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Introduction to Mali   

Mali is one of the biggest countries in Africa and home to the ancient city of Timbuktu, once a key trading post and centre of Islamic culture. Its capital city lies on the banks of the Niger River and hosts vibrant local markets and live music. 

Despite being rich in minerals with the potential for economic growth, Mali remains one of the world’s poorest countries with 70% of the population living on less than $1 a day and an estimated 18 million people dependent on agriculture for survival. 

With extreme weather events increasing in frequency and intensity, recurring disasters are hitting rural and agriculture-centred communities especially hard. Erratic and low levels of rain, rising temperatures, drought and desertification are becoming an ever greater threat to survival.

Between natural disasters and conflict, a quarter of families in Mali suffer from moderate to severe food insecurity and ongoing political insecurity. Hundreds of thousands of people have fled the country in search of refuge and now with increasing numbers of returnees amidst increased surveillance, food insecurity and violence, families are struggling to meet their basic daily needs.

Why do the people of Mali need your support?

For people across Mali, life is incredibly challenging:

  • 4.3 million people are in need of humanitarian assistance (OCHA, 2020)
  • As a result of worsening violence in the central and northern regions, 326,000 people have been internally displaced (iDMC, 2020)
  • 89% of women and girls between 15 and 49 years of age have undergone female genital mutilation (UN, 2021) 
  • In rural areas, only about two thirds of people have access to drinking water and less than one third have access to sanitation (GIZ, 2021)

Islamic Relief in Mali  

Islamic Relief first started our work in Mali in 1997 to provide emergency relief. With a main office in Bamako and operations in Timbuktu, Douentza and Koulikoro, Islamic Relief Canada targets shelter, WASH, food security and livelihoods while aiming to promote peacebuilding, protection and disaster risk reduction. 

Islamic Relief Canada implements long-term development projects in Mali that tackle gender-based violence and support socio-economic recovery. 

The Inclusive Protection Through Building Harmonious Gender-relations Within Communities project aims to empower women, girls and persons with disability through training opportunities on leadership, business management and social cohesion and the provision of start-up funds. 

One way this project aims to build harmonious gender relations is by developing community-based structures that will track cases of abuse and gender-based violence. The creation of functional community spaces enables women, girls and persons with disability to to get involved in community development initiatives while providing a safe space where their voices are heard.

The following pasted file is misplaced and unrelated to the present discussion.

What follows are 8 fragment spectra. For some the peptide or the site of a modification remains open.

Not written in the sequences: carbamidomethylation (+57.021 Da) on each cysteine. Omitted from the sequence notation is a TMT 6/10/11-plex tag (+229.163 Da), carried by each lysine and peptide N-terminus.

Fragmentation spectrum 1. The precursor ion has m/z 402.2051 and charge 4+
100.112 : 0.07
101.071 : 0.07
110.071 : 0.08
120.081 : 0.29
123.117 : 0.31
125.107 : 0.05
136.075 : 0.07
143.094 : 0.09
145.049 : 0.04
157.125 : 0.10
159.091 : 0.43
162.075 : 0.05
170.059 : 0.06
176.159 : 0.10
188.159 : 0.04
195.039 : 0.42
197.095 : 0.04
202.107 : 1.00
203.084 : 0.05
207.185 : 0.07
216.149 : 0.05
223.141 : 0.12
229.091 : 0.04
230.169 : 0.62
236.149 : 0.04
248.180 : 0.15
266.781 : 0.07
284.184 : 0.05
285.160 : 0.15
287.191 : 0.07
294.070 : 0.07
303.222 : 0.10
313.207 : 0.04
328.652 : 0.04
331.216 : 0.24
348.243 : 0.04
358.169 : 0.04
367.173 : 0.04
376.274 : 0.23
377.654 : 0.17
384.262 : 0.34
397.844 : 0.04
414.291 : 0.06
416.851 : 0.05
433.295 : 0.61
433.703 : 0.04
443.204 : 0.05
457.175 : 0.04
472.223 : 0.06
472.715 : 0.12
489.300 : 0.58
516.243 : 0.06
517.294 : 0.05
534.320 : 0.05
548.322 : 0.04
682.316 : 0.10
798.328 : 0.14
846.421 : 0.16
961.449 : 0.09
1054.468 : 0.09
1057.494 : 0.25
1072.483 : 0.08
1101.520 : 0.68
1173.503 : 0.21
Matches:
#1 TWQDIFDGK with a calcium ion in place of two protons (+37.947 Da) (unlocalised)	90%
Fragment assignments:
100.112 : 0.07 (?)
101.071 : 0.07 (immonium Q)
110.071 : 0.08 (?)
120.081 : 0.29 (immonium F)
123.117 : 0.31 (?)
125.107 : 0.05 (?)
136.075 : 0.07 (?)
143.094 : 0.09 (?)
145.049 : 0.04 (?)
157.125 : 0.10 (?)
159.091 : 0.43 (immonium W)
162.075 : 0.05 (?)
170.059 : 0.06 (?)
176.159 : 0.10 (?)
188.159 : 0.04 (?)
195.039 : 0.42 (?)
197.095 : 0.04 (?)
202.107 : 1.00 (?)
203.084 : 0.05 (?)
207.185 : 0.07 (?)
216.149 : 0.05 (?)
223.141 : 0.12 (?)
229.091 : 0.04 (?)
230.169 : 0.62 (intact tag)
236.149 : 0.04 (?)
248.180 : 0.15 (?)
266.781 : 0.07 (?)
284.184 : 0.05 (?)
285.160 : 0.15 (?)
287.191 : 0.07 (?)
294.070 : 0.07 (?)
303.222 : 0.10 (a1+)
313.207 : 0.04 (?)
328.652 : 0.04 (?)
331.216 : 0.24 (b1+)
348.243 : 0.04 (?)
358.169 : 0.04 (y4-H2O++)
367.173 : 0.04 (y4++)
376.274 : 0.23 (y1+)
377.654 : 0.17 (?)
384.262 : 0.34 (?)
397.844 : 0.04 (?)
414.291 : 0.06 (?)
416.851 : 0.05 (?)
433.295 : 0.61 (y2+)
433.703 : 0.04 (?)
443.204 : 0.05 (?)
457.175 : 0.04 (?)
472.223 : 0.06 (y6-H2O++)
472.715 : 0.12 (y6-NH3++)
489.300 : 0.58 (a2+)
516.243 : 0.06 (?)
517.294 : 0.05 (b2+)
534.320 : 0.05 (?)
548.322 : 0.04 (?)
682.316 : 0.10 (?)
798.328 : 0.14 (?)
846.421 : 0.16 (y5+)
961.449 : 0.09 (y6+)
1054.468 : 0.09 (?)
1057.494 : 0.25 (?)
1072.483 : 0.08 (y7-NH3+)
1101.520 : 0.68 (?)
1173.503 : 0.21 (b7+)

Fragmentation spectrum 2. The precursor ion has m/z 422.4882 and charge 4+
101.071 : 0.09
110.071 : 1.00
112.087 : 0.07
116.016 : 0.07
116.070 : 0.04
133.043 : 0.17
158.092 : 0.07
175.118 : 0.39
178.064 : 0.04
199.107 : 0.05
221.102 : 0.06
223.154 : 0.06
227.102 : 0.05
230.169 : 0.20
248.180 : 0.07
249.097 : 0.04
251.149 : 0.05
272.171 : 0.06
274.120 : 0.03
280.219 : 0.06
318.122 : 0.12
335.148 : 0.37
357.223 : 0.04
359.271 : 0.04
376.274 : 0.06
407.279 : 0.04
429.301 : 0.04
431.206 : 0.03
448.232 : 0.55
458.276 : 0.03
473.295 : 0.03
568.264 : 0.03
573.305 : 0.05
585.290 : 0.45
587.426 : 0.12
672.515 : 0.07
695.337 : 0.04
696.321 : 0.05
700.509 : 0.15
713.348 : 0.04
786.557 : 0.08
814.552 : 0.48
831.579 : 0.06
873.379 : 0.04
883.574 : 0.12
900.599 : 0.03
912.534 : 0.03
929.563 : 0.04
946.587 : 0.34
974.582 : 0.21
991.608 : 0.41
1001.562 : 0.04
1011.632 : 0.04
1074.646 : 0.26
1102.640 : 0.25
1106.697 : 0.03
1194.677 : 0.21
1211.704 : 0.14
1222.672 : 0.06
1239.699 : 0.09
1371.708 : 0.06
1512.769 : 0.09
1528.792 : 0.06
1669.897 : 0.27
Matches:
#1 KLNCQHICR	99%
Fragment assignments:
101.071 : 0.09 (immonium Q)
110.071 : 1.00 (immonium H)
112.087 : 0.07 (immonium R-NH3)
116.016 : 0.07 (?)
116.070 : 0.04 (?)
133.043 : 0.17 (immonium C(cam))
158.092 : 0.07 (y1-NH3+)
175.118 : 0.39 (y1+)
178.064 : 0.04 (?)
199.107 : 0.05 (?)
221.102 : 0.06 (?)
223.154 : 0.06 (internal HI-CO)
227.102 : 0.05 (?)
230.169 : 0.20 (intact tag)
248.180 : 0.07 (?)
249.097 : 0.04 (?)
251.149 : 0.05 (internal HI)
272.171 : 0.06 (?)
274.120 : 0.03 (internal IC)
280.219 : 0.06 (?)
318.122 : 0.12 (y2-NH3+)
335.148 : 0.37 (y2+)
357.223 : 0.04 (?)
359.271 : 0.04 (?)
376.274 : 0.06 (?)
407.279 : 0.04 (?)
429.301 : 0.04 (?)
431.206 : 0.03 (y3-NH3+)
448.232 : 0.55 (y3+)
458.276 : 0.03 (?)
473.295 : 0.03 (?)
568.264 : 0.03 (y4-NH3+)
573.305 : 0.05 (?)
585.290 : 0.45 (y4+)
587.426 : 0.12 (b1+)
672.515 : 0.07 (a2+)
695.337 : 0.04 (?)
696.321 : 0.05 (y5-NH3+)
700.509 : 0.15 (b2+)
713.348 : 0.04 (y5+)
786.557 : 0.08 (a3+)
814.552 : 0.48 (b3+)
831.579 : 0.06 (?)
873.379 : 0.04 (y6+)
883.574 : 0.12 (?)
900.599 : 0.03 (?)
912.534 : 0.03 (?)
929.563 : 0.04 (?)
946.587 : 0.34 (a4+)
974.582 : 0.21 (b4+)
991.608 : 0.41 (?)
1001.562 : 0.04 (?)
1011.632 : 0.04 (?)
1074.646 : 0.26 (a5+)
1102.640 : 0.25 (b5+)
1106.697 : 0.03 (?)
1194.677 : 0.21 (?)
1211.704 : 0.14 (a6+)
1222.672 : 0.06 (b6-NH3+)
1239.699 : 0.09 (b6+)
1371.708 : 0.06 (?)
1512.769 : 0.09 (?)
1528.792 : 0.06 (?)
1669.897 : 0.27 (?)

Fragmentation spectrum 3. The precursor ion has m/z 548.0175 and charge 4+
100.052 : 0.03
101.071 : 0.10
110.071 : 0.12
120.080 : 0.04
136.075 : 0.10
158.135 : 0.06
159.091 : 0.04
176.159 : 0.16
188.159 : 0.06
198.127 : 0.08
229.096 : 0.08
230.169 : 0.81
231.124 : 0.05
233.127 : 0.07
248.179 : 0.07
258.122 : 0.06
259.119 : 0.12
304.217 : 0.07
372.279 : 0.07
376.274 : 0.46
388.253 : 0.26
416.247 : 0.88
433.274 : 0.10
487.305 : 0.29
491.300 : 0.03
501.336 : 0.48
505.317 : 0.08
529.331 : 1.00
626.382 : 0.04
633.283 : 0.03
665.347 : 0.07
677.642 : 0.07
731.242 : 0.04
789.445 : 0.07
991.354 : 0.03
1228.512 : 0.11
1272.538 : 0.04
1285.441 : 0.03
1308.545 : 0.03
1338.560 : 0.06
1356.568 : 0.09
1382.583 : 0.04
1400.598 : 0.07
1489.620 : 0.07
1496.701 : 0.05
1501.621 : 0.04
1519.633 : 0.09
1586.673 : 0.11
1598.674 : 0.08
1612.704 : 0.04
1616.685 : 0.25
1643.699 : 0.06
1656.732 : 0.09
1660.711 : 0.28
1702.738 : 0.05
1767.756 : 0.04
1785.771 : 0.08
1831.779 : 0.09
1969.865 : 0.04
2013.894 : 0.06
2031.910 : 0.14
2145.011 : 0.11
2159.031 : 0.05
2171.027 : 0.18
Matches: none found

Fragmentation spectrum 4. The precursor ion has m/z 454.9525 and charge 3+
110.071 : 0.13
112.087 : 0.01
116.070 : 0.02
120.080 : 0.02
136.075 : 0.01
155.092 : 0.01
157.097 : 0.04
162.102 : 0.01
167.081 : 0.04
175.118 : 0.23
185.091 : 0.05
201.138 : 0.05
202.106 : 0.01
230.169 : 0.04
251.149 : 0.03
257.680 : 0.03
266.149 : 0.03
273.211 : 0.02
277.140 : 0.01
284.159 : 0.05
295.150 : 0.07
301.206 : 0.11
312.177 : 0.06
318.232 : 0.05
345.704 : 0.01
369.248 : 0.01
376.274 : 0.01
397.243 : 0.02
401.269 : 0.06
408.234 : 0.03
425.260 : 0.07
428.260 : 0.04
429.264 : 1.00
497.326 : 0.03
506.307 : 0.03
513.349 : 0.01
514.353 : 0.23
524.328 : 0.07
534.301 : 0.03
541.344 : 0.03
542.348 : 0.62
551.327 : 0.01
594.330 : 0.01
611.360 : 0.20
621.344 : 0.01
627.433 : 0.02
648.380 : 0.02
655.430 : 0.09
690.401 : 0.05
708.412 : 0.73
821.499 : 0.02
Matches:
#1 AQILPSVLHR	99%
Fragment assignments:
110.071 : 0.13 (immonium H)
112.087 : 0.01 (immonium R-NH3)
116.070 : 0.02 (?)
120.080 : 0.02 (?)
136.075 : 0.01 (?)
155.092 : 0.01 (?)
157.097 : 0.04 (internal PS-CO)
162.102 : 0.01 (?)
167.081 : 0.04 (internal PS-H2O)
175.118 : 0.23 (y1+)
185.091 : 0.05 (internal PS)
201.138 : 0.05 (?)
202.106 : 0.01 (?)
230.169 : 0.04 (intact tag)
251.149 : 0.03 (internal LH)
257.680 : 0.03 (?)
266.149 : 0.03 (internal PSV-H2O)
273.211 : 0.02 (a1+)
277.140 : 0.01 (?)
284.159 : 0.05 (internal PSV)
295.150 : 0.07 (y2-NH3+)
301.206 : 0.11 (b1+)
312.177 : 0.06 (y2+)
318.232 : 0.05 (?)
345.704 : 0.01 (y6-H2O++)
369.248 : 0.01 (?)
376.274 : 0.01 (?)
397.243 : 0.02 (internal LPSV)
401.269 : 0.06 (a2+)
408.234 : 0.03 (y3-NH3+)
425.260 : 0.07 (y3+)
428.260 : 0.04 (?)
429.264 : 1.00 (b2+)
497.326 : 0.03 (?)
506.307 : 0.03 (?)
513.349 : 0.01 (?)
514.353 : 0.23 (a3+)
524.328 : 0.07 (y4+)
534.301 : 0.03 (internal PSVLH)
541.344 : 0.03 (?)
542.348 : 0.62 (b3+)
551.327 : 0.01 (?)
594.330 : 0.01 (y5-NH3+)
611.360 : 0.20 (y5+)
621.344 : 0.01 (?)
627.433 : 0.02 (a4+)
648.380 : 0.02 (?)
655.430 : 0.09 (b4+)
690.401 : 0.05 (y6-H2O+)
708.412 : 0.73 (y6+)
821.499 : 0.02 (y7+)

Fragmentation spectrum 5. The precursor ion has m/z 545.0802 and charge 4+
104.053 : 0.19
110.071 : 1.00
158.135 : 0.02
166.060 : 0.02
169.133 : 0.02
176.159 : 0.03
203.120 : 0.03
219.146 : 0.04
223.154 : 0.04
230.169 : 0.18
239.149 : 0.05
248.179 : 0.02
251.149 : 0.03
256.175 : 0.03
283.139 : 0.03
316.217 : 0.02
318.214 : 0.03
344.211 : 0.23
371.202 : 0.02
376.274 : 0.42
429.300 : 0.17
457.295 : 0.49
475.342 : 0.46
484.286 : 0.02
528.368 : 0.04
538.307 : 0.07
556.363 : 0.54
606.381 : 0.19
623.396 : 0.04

Islamic Relief Canada is Supporting Economic Recovery and Resilience in the Circle of Douentza by implementing a socio-economic recovery framework that aims to protect, rebuild and enhance livelihoods. Activities include building micro dams, supporting reforestation, providing cows and livestock training.

Your donations in action

Kalifoune is a mother of two children who is now a returnee currently residing in Koiraberi. She lost all her belongings when she fled her hometown to Douentza due to rising conflict and fear for her life. 

Her family has suffered gravely due to rampant food insecurity and lack of income generating activities, unable to meet their daily needs. She states, “There are days where we can only eat once. Often, I have to ask my neighbours for help with food but it is difficult because everyone is struggling.”

Through our Supporting Economic Recovery and Resilience project, Kalifoune was provided a card and 2 vouchers which helped her buy cereal, oil and other items to feed her family. The project aims to protect, rebuild and enhance livelihoods through economic strengthening, financial inclusion, social protection, social inclusion and resilience strengthening. 

Kalifourne says that her household can now eat three times a day for the next 45 days, which is something that hasn’t happened for years. She gratefully shares, 

“I am very happy with the help we received from Islamic Relief. This support changes the situation for a lot of households because previously we did not have enough food, and now we do.”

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